Missouri Students Association President Tim Noce is slowing down on the live tiger initiative.
"There have been a few people who want to spearhead it, but it's taken a lot of my time up and it wasn't a part of my platform," Noce said.
As of Monday, a petition from change.org against the idea of a live tiger at MU has acquired 176 signatures. The Facebook group, "NO to Mizzou buying a Tiger to have at sporting events!" has 997 members. The group, "Students and Alumni in Support of a Real Mizzou Tiger," has 1,306 members.
"It's extremely popular at LSU," said Stuart Watkins, the student government president of Louisiana State University. "Mike the Tiger has been a timeless tradition for a long time now."
Watkins said the first tiger was purchased in the early 20th century and bought with the students' own money.
"Mike the Tiger is extremely well cared for," Watkins said. "He has a multi-million dollar habitat and professionals that specialize in care for exotic animals."
LSU presents Mike the Tiger in the stadium for every home football game. It is a Bengal-Siberian cross-bred tiger and the largest Mike the Tiger LSU has ever had. During 2007, when the LSU tiger was purchased, there was dissent from the LSU student body, Watkins said.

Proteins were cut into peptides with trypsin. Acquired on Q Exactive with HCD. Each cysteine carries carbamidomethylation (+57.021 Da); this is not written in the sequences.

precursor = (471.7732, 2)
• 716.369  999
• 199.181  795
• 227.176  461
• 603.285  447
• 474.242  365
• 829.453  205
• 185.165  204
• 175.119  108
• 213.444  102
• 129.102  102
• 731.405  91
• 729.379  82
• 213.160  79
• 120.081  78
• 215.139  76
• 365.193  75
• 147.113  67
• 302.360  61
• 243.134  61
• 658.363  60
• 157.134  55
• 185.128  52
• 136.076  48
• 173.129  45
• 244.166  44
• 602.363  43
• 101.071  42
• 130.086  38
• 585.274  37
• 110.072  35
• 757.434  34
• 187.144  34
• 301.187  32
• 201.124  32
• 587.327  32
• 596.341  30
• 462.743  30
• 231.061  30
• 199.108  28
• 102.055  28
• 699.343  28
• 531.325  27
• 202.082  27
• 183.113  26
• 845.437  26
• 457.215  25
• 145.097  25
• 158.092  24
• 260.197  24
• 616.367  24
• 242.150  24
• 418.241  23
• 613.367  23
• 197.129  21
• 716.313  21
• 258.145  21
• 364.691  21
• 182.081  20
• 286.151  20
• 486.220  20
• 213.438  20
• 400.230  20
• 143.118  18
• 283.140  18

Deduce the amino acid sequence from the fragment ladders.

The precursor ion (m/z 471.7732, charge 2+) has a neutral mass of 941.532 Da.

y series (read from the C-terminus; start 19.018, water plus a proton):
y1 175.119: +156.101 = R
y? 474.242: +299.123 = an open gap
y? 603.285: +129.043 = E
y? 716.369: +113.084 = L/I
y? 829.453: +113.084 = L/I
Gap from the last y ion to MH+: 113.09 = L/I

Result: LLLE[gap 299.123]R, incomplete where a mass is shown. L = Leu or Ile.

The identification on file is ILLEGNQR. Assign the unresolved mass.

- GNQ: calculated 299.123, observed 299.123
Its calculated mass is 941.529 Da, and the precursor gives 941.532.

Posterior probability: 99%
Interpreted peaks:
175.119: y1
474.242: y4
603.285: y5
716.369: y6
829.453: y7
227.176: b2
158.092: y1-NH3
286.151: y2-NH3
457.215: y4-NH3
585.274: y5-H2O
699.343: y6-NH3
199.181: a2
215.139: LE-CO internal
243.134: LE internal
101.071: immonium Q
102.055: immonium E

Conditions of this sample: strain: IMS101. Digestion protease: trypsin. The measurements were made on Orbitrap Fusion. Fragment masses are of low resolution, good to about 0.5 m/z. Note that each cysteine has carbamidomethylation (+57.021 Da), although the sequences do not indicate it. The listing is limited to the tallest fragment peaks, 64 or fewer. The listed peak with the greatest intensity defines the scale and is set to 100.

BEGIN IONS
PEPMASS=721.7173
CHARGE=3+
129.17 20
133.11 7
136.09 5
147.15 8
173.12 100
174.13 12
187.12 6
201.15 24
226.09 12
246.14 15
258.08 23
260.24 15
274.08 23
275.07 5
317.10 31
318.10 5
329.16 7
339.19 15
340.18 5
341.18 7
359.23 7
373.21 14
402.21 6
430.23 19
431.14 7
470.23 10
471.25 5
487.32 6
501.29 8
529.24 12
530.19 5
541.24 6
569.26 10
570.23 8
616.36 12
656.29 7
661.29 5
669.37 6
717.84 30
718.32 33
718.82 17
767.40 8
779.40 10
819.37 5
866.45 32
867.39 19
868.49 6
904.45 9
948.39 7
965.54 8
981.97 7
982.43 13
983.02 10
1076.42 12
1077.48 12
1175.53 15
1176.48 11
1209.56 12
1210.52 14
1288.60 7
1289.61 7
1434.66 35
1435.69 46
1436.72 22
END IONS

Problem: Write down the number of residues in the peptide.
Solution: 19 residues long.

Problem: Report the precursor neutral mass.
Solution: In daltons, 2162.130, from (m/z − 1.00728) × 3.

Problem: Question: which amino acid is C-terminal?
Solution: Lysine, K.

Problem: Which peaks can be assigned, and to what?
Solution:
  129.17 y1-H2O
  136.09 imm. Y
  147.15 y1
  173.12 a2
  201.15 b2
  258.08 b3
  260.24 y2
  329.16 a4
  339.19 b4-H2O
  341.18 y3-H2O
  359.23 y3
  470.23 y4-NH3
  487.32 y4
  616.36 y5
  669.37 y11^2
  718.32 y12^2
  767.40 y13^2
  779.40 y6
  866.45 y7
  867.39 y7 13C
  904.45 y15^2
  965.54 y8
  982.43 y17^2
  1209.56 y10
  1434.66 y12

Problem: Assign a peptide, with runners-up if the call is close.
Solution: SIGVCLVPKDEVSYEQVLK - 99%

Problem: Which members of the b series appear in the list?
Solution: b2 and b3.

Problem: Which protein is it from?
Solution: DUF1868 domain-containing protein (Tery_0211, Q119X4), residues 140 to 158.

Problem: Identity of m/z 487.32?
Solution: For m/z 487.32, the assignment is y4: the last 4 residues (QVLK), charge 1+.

The student group, Mizzou Tigers for Tigers, held an informational meeting about domesticated and wild tigers and also aimed to persuade its audience against the idea of buying a tiger for MU.
"We are grounded in the irony that while we are surrounded by great pride for our MU Tigers, tigers in the wild are going extinct," Mizzou Tigers for Tigers President Stacey Winkeler said.
The group works to raise money to support natural habitat conservation for tigers and also to lobby for laws and restrictions for tiger ownership in Missouri. In the past decade, the number of tigers in the wild has dropped from 10,000 to 4,000, Winkeler said. This has been attributed to loss of habitat, increase in human population, logging and palm oil extraction.
Mizzou Tigers for Tigers is lobbying for Missouri legislation that aims to have the Missouri Department of Agriculture enforce standardization of ownership, transportation, breeding, identification, location, protection from the public, husbandry, health care and an account of all deaths of tigers.
Winkeler said the Missouri Department of Agriculture would be responsible for enforcing it and it's on a limited budget. The department wants to make sure it's big enough of a problem in Missouri for them to spend money on it. But if it were to pass, all the department would have to do is paperwork.
Missouri has no laws for tiger ownership. There is more difficulty involved in legally owning a squirrel as a pet than there is a tiger, Winkeler said.
"I'm meeting with athletics to see if we can co-sponsor tigers at the St. Louis Zoo," Noce said. "If we were going to get a live tiger, it would take longer than a year to build the habitat and get together everything else."